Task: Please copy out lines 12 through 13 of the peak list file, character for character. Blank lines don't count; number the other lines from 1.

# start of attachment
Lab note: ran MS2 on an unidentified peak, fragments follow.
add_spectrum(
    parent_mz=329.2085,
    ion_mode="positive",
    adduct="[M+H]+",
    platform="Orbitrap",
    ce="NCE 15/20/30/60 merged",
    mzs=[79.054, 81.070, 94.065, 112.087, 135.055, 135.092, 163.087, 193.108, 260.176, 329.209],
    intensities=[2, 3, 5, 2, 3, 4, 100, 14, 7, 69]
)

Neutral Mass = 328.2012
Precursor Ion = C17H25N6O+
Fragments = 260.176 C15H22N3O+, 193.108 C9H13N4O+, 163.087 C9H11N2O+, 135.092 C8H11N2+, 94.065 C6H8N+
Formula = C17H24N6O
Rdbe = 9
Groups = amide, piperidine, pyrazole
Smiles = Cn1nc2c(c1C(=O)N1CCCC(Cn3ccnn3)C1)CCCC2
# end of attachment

Precursor Ion = C17H25N6O+
Fragments = 260.176 C15H22N3O+, 193.108 C9H13N4O+, 163.087 C9H11N2O+, 135.092 C8H11N2+, 94.065 C6H8N+